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Did Grenell’s failure to mince words earn him social conservatives’ enmity?

One of the great gifts of blogging is the civil feedback and criticism I receive in e-mails from our readers.  On numerous occasions, they have alerted me to flaws in my arguments or pointed out a wrinkle in an issue I cover in a post.  Such was the case yesterday when a gay reader somewhat sympathetic to social conservatives sent me a message, linking an article about l’affiare Grenell and indicating, among his concerns about the erstwhile almost Romney foreign policy spokesman, objections to his tweets attacking conservative women:

Please remember that Grenell had to delete 800 (yes 800) tweets that trashed female conservative women. Many of those tweets are publicized online in a simple google search. He claimed they were tongue and cheek, but the sheer number in a short period of time alarmed me, and many of these tweets were directed at conservatives such as Newt & Callista Gingrich.

Indeed, I had heard these criticisms before. But, Grenell did, as McKay Coppins BuzzFeed reports, apologize for those tweets. Coppins mused that “If the campaign was slow to come to Grenell’s public defense over his sexuality, his embarrassing Tweets may have had something to do with it.”

Do wonder if the criticism of Grenell would have gained any traction had he chosen to mince his words about his fellow Republicans.

His outspoken advocacy of gay marriage may also have hurt him.  Byron York reports that he criticized. . .

Jonathan Capehart, an opinion writer for the Washington Post who is gay, for attending a state dinner at the Obama White House but not using the opportunity to confront President Obama over Obama’s opposition to gay marriage. Writing in the Washington Blade, a gay newspaper, Grenell accused Capehart of selling out to Democratic leaders like Obama who don’t support gay marriage, while bashing Republicans, even those who have more liberal positions on gay rights.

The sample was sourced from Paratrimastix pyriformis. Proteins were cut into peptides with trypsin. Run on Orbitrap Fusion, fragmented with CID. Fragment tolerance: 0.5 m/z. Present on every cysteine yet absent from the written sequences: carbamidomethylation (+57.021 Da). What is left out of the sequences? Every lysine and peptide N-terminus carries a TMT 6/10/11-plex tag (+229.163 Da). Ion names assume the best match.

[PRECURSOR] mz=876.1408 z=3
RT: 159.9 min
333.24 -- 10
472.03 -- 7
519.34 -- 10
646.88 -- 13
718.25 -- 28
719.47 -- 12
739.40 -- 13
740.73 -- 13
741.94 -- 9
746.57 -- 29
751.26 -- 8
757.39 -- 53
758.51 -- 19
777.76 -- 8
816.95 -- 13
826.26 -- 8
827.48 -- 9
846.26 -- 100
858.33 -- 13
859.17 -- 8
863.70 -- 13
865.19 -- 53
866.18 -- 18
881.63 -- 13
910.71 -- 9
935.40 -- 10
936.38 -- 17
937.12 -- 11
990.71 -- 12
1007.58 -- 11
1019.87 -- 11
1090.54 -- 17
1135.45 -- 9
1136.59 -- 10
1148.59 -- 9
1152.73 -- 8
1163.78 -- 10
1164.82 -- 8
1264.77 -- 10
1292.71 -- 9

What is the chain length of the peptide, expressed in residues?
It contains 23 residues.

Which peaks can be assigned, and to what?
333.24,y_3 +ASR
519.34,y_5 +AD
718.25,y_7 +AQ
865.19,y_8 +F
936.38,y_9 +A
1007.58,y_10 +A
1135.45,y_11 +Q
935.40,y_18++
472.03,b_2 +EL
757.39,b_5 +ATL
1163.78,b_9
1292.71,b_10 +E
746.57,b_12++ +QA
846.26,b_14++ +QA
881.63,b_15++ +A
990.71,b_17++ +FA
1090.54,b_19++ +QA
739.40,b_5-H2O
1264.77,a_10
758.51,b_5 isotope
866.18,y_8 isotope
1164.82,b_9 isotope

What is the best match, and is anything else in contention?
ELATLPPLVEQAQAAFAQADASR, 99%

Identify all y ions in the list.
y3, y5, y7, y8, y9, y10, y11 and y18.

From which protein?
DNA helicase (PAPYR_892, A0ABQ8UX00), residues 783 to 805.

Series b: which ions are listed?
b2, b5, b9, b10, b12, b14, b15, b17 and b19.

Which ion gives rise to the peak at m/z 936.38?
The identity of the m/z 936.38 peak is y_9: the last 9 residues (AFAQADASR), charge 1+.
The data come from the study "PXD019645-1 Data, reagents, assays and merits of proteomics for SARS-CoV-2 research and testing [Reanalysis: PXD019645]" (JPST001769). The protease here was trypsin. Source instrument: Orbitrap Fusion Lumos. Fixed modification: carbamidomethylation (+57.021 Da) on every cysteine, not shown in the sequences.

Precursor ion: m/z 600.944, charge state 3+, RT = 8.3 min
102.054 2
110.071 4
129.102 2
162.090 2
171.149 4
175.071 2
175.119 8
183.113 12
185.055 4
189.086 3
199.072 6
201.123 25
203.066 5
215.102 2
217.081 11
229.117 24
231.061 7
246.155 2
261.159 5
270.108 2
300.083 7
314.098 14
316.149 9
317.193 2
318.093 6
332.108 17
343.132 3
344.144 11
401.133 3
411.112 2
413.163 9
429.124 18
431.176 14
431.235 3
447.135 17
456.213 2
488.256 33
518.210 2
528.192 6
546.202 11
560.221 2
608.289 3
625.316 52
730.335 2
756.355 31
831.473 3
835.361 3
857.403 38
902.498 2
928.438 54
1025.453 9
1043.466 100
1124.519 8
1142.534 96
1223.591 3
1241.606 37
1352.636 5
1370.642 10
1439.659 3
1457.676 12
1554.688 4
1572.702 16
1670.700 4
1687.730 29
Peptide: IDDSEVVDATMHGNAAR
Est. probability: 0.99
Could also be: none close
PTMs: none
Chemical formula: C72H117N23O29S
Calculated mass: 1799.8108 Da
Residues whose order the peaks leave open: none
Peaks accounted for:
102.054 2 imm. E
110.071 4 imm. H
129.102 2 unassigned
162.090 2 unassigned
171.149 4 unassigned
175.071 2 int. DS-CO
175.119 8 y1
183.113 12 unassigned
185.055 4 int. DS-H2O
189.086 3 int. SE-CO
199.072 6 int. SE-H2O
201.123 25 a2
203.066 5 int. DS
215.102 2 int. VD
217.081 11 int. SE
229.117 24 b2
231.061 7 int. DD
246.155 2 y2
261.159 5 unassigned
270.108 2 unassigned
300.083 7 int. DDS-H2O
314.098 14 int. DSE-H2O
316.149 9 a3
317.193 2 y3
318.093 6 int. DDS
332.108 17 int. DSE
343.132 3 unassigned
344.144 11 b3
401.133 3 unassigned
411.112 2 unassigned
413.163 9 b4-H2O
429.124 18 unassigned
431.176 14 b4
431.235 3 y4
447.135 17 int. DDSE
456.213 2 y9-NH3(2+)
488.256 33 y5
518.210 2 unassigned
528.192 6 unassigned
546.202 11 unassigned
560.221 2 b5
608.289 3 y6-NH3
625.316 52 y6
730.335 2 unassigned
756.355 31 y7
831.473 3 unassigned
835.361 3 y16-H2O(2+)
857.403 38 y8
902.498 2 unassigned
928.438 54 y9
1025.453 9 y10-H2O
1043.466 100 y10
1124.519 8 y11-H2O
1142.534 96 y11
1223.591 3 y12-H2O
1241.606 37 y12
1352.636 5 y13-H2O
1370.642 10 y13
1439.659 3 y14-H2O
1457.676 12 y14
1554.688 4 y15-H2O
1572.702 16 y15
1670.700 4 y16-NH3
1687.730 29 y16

Would a less outspoken man have earned the ire of social conservatives?  And had he shown the need to compromise when joining a political team.

(To be fair about that last point, it seems clear that he was not ruling out compromise per se, but making the point that many gay Obama supporters seem to reflexively bash Republicans without acknowledging that they’re backing a guy who has failed to support gay marriage — and, I might add, failed to get the overwhelmingly Democratic Congress to act on the Domestic Partnership Benefits and Obligations Act.)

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4 Comments

  1. Romney ran a nasty campaign, and now he has to unify the other candidates’ supporters behind him. Deep-sixing his resident Twitter attack mouth is probably a sensible start. Live by the trash-talk, die by the trash-talk.

    Comment by DaveP. — May 2, 2012 @ 4:17 am - May 2, 2012

  2. Don’t have all the facts but it sounds like York, whom I have found to be trustworthy, believes that Grennel was dissing the old Democrat double side step. Whereas some Dems that do NOT support gay marriage get a pass and Republicans who support it are attacked and vilified.

    This election is about Fiscal issues and the financial survival of our country and its citizens. I do not believe social issues should define the platform of either party especially since it seems both parties have identical positions on marriage unless Obama has flip flopped.

    Again I am a socon but can live with, even actively support civil unions or some such legal status, I just have a hard time changing the thousands of year definition of marriage. I guess I am just not ‘evolved enough’.

    All that said, I am disappointed that Grennel resigned unless it turns out that he has truly been attacking women for their views. Vile attacks never win over opponents; instead potential persuadable allies are hardened into staunch foes.

    Comment by TexasMom2012 — May 2, 2012 @ 8:16 am - May 2, 2012

  3. TexasMom — I agree. You covered the important points and said it beautifully. Thanks.

    Comment by Straight Dave — May 2, 2012 @ 1:50 pm - May 2, 2012

  4. I think that it’s a lesson in 21st century vetting – When Twitter accts are public, if the campaign bypasses them, someone will see them

    Comment by Kyle Raccio — May 2, 2012 @ 7:04 pm - May 2, 2012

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